The Intergyre Chaotic Transport

Zhengyu Liu UCAR Visiting Scientist Program, Atmospheric and Oceanic Sciences Program, Princeton University, Princeton, New Jersey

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Huijun Yang Department of Geophysical Sciences, University of Chicago, Chicago, Illinois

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Abstract

The effect of the annual migration of the wind field on the intergyre transport is investigated in a double-gyre circulation. It is found that the trajectories of the water columns advected by the gyre-scale circulation exhibit a strongly chaotic behavior. The resulted cross-gyre chaotic transport amounts to about one-third of the Sverdrup transport.

The chaotic intergyre transport causes strong mixing between the two gyres. The study with a passive tracer shown that the equivalent diffusivity of the chaotic mixing is at the order of 107 cm2, s−1, comparable to that estimated for strong synoptical eddies in the region of the Gulf Stream. It is suggested that the chaotic transport may contribute significantly to the intergyre exchange.

Further parameter sensitivity studies show that the chaotic transport is the strongest under the migration with frequencies from interannual to decadal, and with the migration distance about 1000 km. Some possible applications of the chaotic transport to the general oceanic circulation are also discussed.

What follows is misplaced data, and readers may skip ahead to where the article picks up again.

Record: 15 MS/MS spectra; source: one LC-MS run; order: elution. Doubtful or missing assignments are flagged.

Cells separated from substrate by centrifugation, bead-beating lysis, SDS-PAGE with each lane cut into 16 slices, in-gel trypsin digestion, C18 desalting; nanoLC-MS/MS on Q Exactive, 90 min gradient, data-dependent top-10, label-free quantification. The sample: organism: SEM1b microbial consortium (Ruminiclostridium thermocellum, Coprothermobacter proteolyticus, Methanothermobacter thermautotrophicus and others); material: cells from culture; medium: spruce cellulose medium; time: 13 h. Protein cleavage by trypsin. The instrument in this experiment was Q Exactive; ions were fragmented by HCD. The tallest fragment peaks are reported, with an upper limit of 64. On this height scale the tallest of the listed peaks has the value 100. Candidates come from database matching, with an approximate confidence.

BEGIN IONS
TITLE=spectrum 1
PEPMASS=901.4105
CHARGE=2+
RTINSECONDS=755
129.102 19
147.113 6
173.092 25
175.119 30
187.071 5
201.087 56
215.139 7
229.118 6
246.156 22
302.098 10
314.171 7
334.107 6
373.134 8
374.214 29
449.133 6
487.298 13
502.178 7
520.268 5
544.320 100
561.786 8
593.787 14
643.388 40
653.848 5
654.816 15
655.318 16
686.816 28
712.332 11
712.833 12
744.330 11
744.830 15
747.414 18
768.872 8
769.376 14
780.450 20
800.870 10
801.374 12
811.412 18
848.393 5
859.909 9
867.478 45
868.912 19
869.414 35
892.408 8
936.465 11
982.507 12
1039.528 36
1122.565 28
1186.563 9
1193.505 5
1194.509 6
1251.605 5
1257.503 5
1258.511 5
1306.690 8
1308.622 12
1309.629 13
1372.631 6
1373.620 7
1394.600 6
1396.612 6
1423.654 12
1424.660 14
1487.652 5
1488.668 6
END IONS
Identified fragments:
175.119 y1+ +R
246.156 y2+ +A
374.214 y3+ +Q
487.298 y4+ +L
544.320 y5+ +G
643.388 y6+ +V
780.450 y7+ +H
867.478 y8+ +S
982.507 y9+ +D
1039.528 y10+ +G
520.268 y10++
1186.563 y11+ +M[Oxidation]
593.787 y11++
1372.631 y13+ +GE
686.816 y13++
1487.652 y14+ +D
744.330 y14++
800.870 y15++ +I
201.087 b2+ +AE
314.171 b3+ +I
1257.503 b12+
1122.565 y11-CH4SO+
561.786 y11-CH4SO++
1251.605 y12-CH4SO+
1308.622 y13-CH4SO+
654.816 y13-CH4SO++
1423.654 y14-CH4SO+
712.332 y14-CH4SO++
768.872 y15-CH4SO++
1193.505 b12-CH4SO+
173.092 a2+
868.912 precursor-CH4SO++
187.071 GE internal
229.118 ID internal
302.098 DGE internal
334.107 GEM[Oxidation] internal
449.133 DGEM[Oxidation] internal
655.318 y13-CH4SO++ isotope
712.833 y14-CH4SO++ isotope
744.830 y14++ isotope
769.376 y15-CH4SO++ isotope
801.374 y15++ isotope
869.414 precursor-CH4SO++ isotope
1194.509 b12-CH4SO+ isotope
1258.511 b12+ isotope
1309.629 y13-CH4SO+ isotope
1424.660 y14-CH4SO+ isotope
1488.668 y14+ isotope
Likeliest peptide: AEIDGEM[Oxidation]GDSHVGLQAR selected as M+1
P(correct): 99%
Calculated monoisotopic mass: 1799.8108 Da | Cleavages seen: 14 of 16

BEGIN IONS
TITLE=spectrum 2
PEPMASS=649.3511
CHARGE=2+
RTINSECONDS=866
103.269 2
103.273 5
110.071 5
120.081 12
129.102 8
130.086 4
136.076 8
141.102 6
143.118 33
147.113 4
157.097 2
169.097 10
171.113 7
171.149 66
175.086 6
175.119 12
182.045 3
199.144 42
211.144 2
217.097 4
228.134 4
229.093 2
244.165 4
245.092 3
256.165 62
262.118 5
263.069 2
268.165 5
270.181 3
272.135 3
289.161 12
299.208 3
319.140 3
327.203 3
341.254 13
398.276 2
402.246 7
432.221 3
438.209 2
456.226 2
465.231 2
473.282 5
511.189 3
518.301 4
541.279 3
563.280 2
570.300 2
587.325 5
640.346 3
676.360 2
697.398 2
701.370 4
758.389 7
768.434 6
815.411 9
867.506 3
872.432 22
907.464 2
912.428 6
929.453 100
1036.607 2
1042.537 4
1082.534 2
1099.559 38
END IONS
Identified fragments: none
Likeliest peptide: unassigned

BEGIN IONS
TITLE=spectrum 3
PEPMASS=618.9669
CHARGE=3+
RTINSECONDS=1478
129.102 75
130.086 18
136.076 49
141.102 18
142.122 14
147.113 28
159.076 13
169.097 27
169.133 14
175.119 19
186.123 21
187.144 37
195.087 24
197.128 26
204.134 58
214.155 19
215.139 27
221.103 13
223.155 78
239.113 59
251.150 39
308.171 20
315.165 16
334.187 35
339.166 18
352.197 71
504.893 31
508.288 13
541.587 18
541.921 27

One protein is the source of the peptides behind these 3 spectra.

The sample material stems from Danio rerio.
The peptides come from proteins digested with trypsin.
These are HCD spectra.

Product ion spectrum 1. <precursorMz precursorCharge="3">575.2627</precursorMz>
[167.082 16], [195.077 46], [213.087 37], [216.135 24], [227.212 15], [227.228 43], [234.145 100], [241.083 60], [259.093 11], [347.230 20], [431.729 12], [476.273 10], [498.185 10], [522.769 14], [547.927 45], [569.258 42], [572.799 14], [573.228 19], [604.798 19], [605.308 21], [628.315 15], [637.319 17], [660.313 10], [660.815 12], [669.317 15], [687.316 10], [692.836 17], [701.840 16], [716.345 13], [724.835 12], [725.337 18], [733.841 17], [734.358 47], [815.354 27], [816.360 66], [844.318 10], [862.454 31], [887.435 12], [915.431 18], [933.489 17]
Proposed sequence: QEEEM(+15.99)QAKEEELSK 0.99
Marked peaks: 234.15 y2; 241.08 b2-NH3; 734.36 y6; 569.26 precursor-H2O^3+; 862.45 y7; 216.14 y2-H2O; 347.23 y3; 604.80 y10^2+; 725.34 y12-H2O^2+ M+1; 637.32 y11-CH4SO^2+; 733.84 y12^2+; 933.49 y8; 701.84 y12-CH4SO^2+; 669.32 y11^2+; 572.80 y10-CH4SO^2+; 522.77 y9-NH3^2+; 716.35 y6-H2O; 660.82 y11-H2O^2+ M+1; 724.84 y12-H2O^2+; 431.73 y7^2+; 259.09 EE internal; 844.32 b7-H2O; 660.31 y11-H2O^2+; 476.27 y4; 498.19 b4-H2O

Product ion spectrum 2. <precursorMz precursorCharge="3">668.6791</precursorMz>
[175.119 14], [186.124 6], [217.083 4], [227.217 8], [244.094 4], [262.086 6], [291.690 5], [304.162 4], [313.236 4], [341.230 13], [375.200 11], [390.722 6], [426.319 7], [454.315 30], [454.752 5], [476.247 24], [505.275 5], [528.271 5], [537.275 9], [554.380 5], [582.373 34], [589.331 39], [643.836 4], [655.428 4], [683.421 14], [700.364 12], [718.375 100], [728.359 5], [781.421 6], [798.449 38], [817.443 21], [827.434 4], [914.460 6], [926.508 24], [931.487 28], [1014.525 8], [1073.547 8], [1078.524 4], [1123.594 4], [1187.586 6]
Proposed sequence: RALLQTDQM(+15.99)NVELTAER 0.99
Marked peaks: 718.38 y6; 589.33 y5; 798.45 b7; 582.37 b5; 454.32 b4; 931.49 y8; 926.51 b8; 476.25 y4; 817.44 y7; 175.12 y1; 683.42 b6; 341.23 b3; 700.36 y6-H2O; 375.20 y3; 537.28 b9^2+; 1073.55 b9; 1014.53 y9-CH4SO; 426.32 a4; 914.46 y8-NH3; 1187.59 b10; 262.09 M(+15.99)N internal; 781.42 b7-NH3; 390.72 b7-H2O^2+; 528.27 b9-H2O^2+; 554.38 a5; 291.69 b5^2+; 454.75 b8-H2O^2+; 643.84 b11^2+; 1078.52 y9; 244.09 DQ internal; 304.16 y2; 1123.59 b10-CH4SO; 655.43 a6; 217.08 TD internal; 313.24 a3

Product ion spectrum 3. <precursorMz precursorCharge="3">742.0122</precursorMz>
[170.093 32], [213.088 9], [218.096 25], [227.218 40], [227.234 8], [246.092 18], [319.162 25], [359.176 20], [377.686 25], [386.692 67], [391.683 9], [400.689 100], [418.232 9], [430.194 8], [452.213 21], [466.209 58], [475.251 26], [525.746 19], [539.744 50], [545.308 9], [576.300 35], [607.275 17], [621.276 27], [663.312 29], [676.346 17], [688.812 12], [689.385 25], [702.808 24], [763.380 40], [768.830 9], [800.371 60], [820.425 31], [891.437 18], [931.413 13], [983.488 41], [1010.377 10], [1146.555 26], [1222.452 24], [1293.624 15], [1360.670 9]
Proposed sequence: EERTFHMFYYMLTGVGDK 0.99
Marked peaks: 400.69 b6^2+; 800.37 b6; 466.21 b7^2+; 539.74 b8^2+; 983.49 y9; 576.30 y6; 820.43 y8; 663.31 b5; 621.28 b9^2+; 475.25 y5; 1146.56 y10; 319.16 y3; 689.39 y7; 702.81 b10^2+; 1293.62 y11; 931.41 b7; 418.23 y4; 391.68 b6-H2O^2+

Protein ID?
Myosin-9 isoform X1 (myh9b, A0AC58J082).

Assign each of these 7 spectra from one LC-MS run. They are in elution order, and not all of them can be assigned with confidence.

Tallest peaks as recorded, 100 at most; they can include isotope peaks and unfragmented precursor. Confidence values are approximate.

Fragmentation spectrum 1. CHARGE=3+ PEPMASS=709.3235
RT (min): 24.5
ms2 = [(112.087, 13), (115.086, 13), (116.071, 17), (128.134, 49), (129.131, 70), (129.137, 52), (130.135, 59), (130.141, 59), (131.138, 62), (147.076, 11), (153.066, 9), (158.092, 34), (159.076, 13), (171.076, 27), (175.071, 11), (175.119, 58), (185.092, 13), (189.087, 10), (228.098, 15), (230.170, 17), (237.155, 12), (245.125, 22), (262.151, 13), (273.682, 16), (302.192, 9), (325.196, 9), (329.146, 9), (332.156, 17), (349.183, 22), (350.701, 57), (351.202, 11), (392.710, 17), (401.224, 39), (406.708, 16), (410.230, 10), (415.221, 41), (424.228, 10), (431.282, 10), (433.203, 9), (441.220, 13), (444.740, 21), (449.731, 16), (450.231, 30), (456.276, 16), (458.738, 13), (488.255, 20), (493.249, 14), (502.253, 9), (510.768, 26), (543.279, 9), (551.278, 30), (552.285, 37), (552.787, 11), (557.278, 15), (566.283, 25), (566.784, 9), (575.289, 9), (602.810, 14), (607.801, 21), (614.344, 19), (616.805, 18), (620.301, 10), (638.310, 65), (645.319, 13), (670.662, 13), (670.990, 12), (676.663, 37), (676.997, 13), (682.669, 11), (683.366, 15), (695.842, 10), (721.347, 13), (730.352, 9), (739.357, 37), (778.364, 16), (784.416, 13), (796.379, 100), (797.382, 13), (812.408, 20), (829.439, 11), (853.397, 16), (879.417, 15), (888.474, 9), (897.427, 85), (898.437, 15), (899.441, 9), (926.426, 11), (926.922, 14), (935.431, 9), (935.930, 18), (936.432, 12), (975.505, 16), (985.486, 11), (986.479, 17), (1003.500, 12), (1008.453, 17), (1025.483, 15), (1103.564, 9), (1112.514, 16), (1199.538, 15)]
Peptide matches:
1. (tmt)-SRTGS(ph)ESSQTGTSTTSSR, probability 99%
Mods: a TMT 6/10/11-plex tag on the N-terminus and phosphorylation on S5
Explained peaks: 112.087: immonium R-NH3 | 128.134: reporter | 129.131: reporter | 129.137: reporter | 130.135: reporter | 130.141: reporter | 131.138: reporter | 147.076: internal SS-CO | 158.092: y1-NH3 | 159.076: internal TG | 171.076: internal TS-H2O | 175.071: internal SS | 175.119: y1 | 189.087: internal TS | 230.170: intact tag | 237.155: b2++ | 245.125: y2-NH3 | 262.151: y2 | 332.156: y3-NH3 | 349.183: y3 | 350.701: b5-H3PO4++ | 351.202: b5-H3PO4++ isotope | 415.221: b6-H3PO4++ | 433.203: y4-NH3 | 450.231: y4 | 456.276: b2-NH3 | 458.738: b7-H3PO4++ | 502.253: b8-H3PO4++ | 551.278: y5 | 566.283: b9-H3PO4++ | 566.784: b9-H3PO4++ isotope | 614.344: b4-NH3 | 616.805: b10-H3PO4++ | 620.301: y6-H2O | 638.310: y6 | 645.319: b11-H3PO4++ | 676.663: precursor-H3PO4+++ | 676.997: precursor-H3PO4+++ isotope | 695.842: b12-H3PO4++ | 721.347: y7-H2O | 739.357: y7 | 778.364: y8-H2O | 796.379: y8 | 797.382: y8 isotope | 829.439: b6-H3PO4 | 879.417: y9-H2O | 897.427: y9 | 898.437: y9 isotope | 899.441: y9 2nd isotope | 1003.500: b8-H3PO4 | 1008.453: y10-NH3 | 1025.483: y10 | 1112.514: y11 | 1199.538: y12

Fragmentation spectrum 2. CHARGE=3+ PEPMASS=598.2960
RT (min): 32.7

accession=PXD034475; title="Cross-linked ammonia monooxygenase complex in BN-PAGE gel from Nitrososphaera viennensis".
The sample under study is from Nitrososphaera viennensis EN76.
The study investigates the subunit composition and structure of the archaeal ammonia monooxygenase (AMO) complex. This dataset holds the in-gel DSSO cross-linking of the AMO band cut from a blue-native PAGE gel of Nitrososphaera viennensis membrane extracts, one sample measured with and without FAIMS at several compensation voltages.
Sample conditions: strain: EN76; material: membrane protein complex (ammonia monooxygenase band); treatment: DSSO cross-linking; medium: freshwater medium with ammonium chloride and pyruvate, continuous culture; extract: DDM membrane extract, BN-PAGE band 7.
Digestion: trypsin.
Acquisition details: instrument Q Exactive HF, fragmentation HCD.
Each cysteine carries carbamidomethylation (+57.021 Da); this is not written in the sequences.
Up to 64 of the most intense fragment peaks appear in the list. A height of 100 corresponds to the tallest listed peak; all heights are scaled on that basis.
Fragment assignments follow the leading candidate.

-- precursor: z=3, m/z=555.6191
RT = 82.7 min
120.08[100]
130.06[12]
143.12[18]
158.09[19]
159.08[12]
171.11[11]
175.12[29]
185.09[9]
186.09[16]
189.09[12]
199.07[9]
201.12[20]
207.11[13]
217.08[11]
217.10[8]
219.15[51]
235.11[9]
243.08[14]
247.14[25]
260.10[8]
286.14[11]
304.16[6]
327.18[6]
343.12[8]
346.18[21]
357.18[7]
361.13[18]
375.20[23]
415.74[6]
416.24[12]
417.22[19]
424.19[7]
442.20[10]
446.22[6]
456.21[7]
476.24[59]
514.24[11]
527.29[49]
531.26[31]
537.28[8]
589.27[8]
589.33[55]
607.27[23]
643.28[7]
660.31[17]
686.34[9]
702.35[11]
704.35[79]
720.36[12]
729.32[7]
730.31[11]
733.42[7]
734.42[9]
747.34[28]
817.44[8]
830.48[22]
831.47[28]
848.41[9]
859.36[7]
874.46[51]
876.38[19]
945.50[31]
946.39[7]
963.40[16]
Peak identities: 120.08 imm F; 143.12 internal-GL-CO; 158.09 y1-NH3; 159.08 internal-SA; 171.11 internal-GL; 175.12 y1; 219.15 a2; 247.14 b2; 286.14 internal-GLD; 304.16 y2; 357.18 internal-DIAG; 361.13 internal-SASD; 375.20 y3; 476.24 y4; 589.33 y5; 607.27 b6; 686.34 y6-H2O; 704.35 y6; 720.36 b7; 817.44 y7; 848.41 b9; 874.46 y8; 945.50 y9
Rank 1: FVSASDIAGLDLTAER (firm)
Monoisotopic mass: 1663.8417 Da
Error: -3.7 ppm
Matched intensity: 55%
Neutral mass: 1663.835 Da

Abstract

The effect of the annual migration of the wind field on the intergyre transport is investigated in a double-gyre circulation. It is found that the trajectories of the water columns advected by the gyre-scale circulation exhibit a strongly chaotic behavior. The resulted cross-gyre chaotic transport amounts to about one-third of the Sverdrup transport.

The chaotic intergyre transport causes strong mixing between the two gyres. The study with a passive tracer shown that the equivalent diffusivity of the chaotic mixing is at the order of 107 cm2, s−1, comparable to that estimated for strong synoptical eddies in the region of the Gulf Stream. It is suggested that the chaotic transport may contribute significantly to the intergyre exchange.

Further parameter sensitivity studies show that the chaotic transport is the strongest under the migration with frequencies from interannual to decadal, and with the migration distance about 1000 km. Some possible applications of the chaotic transport to the general oceanic circulation are also discussed.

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